Similarly, Can Do Academy #4 (all works 2014) with its passel of marks indexes the removal of a notice board and two sheets of paper. Along with the subtle grey smudging and paint splatter, the wall piece also features a light switch, thermostat and four distinctive resin-like blotches. Holes, smears, scratches and plastic scraps adorn the wall displaying signs of wear and tear. Beyond the familiarity of damaged workspaces, what is of interest is the paradox at the heart of the work. This is fragile, vacated art, acceding to human pressure, yet there’s solidity to these works in their embedded state that’s highly compelling.
Nearby, Can Do Academy #3 allows an uninhibited view of a wall-mounted ceramic sink complete with plumbing. The surrounding wall is overlaid with a riot of paint drips and splatters; a large pinkish smear evidences a failed attempt at cleaning. There is the afterimage of a removed hand dryer. Tucked beneath the sink are four fruit stickers. This simple combination conflates the processes of digestion and the mechanics of plumbing. Connor’s invocation of the human body, primarily through its absence, calls to mind the exhibition of Francis Bacon’s studio, relocated from London to Dublin, which includes not only its disorderly contents (including the dust) but the walls, doors, floor and ceiling.
Connor has also engaged with the local features of the gallery’s architecture; a choreography of touch to create human traces. At the rear of the gallery, Can Do Academy #6 consists of an installed hollow-core door, a temporary substitute for the gallery’s own door. The surface of the door has been artificially aged by virtue of the artist’s repetitive painting, puncturing, and scuffing, so as to hasten the effects of time - grey paint near the door lock mimics hand smudges, painted lines near the bottom of the door imitate the aftermath of compulsive kicking or furniture moving. The grimy, battered door no longer disappears in its anonymous functionality - its invisibility - and becomes instead highly conspicuous. The work alludes to the habitual distraction and negligence at the heart of much human activity. As Theodor W. Adorno in Minima Moralia (1951) remarked, we have lost the ability “to close a door quietly and discreetly, yet firmly.”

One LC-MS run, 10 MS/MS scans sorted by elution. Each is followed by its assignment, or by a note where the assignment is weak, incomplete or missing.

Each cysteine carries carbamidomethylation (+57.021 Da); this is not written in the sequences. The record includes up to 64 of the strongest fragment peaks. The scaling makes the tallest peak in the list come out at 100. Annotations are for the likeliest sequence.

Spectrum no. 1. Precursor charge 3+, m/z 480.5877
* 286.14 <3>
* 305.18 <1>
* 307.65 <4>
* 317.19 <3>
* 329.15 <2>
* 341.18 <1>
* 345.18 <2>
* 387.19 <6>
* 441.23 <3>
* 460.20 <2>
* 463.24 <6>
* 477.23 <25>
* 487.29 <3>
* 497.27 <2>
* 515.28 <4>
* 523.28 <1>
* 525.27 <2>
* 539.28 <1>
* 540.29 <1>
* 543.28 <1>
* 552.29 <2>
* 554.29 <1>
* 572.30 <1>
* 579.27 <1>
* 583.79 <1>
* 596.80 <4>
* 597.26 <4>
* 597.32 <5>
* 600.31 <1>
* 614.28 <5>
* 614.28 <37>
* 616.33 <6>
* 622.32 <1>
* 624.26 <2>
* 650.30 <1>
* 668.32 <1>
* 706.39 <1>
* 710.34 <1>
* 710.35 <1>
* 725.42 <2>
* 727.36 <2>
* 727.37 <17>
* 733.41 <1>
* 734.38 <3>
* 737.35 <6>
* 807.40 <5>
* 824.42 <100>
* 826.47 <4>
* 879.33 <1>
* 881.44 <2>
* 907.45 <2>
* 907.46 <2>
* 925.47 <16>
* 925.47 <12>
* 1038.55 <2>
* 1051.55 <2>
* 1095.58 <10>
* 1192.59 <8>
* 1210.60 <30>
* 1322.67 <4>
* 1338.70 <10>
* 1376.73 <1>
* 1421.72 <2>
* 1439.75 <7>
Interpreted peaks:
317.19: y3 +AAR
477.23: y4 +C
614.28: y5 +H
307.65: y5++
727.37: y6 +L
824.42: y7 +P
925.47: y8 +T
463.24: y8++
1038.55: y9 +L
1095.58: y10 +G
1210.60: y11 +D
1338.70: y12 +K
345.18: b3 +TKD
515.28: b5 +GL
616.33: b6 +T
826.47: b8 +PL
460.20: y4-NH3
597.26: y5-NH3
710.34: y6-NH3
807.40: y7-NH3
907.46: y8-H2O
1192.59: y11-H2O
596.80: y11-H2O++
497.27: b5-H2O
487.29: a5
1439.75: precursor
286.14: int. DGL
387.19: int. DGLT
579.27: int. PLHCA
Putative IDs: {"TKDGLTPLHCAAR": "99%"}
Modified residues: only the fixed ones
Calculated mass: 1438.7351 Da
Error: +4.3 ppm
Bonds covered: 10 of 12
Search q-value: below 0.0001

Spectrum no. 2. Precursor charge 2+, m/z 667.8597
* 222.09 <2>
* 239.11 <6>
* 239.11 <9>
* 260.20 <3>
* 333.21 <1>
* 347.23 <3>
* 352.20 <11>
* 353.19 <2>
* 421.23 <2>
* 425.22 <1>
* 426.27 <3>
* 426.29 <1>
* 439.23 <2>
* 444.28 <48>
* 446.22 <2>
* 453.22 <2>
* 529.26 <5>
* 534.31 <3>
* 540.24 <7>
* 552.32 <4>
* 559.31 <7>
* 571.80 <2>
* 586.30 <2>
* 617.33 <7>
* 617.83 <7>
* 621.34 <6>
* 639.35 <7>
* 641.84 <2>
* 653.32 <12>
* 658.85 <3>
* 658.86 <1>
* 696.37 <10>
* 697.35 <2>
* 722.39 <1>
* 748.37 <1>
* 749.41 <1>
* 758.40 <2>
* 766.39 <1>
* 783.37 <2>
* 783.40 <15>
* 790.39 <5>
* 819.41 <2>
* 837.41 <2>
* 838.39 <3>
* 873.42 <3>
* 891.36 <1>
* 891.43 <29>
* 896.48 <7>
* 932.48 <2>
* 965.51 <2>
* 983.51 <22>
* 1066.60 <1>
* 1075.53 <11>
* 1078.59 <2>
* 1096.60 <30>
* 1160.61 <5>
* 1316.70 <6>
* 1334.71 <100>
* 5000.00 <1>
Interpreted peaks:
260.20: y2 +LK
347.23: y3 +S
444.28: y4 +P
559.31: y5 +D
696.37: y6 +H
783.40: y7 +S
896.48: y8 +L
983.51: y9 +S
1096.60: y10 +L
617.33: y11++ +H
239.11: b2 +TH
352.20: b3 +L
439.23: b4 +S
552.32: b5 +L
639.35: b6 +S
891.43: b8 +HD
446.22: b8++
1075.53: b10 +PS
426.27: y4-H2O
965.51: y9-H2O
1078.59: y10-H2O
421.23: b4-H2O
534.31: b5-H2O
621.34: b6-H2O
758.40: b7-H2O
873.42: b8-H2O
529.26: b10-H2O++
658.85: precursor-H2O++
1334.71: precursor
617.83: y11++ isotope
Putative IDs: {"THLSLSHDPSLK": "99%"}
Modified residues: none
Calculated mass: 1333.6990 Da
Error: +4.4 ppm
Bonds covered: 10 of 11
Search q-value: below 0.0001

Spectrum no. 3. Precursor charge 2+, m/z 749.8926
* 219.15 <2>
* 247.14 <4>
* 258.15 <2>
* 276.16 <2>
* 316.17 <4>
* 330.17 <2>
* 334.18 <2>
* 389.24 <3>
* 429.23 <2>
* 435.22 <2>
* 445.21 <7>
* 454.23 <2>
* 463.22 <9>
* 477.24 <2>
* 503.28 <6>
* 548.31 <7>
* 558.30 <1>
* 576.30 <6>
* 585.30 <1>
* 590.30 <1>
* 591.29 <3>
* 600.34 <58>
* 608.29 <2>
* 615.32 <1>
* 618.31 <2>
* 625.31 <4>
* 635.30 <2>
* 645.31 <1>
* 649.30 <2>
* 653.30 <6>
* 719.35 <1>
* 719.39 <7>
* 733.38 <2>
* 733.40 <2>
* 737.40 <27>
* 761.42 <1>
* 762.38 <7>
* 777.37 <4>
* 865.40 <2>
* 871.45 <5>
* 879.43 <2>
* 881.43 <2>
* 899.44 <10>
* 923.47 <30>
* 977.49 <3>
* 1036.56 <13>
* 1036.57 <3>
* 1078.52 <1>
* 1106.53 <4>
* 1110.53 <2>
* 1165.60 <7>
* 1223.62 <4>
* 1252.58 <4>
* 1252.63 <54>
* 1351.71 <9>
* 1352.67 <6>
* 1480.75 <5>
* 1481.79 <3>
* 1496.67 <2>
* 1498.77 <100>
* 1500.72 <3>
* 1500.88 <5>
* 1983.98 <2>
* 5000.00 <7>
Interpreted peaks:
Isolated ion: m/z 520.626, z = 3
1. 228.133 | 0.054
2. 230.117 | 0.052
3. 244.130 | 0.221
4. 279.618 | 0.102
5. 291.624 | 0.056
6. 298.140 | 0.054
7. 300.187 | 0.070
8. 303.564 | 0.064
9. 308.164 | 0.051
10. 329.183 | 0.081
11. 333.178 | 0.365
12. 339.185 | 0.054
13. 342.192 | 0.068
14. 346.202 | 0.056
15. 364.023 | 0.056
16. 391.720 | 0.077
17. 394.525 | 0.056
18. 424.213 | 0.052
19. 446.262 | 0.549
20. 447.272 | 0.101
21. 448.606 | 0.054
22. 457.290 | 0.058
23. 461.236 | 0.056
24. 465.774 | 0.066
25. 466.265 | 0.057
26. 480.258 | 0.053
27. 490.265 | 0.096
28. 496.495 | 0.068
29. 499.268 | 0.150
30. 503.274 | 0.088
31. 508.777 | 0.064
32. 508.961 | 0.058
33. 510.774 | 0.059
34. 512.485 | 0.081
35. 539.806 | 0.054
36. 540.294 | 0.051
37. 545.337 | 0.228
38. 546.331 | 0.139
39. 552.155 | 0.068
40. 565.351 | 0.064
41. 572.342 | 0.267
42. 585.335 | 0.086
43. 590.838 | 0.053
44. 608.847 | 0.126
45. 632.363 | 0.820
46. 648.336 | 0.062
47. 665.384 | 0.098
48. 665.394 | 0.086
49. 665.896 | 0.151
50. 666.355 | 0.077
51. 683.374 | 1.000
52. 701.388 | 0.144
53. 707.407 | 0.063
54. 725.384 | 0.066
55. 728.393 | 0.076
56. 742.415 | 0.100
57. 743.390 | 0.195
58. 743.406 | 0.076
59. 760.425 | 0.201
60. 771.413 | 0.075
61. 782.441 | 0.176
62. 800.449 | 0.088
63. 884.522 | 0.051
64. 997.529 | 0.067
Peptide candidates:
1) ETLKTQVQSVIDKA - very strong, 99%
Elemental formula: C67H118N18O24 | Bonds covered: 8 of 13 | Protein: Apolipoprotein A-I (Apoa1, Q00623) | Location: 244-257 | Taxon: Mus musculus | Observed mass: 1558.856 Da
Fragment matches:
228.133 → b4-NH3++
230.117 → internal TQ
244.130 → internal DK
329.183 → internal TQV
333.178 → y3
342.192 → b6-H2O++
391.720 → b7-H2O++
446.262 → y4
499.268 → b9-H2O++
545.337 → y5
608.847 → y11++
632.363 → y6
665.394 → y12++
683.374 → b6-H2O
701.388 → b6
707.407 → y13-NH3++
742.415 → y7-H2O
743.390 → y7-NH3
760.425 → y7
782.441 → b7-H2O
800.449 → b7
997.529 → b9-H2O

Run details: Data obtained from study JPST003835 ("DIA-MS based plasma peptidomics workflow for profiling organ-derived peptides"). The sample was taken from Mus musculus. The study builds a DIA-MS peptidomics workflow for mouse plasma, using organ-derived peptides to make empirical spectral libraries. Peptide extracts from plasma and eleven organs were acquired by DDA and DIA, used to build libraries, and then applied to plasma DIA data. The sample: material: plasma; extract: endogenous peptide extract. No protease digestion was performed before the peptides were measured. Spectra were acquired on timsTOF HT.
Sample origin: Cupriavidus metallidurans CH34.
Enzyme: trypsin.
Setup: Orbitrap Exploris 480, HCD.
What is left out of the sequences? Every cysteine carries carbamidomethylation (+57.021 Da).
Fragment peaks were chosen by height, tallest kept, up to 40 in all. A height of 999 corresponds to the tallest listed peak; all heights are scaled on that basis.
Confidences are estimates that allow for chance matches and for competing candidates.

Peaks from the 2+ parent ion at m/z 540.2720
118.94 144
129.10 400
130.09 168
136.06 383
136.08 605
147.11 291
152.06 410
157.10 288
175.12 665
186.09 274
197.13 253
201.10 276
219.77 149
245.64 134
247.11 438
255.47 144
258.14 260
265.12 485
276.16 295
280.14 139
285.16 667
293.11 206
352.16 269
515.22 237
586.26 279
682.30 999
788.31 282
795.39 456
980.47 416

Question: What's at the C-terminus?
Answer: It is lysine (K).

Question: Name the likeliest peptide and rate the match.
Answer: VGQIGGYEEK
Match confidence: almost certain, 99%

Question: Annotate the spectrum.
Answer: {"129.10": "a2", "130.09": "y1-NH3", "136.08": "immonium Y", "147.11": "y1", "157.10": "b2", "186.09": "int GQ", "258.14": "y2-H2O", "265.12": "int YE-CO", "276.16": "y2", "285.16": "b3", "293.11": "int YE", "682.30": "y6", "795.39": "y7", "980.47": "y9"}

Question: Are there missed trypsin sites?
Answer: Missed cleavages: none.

The recurring forms, materials and references in Connor’s installation do not link directly to any singular site. Rather, they are part of a vocabulary in a synecdochal evocation of personal and cultural memories and creative enthusiasms. The viewer’s experience of the work is determined less by its particularity than by its familiarity; the paint-splashed surfaces invoke multiple settings that are absent, yet nonetheless, make their effects felt. In its raw tactility, it points to both past and future activity, appearing to be both unfinished and untimely.